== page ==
Senate bill would have charter schools follow class-size rules
A bill that begins making its way through the Florida Senate this afternoon would reverse an administrative law judge's recent ruling that the class-size amendment doesn't apply to charter schools.
SB 278 would explicitly require charters to follow the class-size rules and mandate that they receive funding only for the maximum number of students permitted under the guidelines. The legislation also revives many of the accountability measures for charter schools that the Senate attempted to adopt last year.
That effort got sidetracked in a train wreck of education bills, as House and Senate leaders failed to agree on several measures and ultimately killed them all.
This year's attempt to rein in charter schools might face a similar fate.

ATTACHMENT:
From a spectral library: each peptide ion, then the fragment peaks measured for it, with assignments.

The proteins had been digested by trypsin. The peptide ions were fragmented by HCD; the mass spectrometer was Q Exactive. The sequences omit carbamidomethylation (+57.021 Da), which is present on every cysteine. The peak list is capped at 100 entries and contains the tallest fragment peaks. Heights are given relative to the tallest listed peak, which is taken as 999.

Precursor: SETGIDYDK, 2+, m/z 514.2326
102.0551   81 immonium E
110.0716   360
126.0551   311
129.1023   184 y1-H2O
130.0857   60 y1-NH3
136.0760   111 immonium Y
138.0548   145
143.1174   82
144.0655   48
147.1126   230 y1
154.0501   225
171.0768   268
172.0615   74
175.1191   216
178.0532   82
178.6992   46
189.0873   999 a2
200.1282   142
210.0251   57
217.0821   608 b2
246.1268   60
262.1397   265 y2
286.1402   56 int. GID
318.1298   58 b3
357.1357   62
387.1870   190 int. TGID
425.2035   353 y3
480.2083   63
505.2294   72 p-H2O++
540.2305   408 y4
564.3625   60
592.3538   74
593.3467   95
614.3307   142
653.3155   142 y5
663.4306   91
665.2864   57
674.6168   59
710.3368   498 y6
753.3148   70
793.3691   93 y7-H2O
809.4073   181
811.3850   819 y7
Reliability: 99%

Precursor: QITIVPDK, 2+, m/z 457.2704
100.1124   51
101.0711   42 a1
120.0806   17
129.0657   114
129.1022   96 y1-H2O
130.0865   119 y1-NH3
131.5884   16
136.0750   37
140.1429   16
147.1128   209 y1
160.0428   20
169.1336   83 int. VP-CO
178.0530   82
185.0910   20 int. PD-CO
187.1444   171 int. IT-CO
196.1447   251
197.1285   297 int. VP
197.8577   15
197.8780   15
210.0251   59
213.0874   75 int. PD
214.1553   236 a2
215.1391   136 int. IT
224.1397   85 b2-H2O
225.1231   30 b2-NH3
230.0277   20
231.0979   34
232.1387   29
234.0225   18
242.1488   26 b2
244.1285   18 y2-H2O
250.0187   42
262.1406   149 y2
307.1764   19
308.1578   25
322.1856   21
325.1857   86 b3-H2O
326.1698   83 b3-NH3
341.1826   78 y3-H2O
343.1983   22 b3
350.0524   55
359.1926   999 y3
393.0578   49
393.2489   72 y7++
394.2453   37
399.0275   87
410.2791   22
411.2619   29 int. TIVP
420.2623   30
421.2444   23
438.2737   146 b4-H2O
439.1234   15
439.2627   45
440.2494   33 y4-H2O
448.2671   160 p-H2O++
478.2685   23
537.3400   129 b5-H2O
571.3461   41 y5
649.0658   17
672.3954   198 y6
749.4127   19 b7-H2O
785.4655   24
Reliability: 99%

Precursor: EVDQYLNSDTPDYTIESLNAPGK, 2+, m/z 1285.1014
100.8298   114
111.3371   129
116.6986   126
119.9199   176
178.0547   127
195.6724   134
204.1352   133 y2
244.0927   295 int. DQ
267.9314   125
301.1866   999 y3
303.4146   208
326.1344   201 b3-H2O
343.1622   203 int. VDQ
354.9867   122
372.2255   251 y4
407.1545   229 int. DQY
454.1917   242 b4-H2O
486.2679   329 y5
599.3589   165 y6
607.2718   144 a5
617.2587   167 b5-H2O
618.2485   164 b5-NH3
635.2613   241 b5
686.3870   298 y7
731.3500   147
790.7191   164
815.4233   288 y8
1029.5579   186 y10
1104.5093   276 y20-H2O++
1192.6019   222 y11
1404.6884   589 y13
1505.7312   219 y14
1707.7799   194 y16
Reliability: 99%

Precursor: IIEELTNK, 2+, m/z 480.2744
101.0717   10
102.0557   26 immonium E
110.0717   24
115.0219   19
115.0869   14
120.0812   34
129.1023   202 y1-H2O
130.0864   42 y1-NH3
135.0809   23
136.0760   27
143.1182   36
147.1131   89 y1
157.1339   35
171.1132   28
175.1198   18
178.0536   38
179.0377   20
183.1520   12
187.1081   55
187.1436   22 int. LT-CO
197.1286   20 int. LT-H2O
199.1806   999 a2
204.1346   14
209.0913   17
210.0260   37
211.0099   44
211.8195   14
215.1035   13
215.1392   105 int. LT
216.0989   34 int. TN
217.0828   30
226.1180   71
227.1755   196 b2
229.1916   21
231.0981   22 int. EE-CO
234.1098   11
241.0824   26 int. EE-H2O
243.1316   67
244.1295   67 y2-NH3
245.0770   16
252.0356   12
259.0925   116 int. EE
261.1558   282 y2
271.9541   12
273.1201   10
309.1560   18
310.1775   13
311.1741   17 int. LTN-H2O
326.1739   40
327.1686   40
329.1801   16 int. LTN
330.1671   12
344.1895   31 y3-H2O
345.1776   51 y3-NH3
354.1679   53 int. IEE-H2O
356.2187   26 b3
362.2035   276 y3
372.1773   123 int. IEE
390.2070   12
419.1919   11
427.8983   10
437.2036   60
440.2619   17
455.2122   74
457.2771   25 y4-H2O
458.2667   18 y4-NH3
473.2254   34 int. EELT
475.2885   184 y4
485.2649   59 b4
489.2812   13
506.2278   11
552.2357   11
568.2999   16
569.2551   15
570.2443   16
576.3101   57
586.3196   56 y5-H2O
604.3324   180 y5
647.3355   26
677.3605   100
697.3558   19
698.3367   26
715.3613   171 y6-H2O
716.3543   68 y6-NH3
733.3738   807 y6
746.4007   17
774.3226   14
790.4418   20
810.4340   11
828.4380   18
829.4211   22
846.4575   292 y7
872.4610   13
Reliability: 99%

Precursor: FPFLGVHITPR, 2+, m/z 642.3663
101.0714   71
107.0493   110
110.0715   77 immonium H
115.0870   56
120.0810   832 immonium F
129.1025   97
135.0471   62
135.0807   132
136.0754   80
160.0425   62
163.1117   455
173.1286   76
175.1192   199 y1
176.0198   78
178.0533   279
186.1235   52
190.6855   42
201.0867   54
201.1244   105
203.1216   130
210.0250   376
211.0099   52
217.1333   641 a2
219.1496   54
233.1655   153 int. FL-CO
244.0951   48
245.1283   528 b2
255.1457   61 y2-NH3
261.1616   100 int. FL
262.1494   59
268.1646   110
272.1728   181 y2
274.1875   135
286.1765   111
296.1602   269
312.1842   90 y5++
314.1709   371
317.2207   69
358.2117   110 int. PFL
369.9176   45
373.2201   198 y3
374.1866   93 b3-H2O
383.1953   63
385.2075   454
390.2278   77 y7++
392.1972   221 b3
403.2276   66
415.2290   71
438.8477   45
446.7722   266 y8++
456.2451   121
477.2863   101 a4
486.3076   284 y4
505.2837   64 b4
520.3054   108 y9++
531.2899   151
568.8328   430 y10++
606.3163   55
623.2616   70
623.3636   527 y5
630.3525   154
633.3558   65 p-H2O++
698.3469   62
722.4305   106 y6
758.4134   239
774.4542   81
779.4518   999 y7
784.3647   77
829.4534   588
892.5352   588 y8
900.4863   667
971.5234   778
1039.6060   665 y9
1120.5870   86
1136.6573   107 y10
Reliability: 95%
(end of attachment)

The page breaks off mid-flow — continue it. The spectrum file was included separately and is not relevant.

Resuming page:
House education policy chairman John Legg told the Gradebook that the House leadership does not favor the Senate bill because it would make charter schools more regulated than traditional schools at a time when lawmakers are seeking to give schools flexibility. He called the measure "over-regulation in the guise of accountability."
As for the class-size issue, Legg - who runs a Pasco County charter school - noted that charters do not receive Classrooms for Kids money to help pay for space needed to meet the amendment. If the Legislature requires charters to follow the amendment, he said, the upshot could be making charters eligible for the funds, which would cost the state more when it has less.
If anything does come out of Tallahassee on charter schools, it's likely to require some compromise. Stay tuned.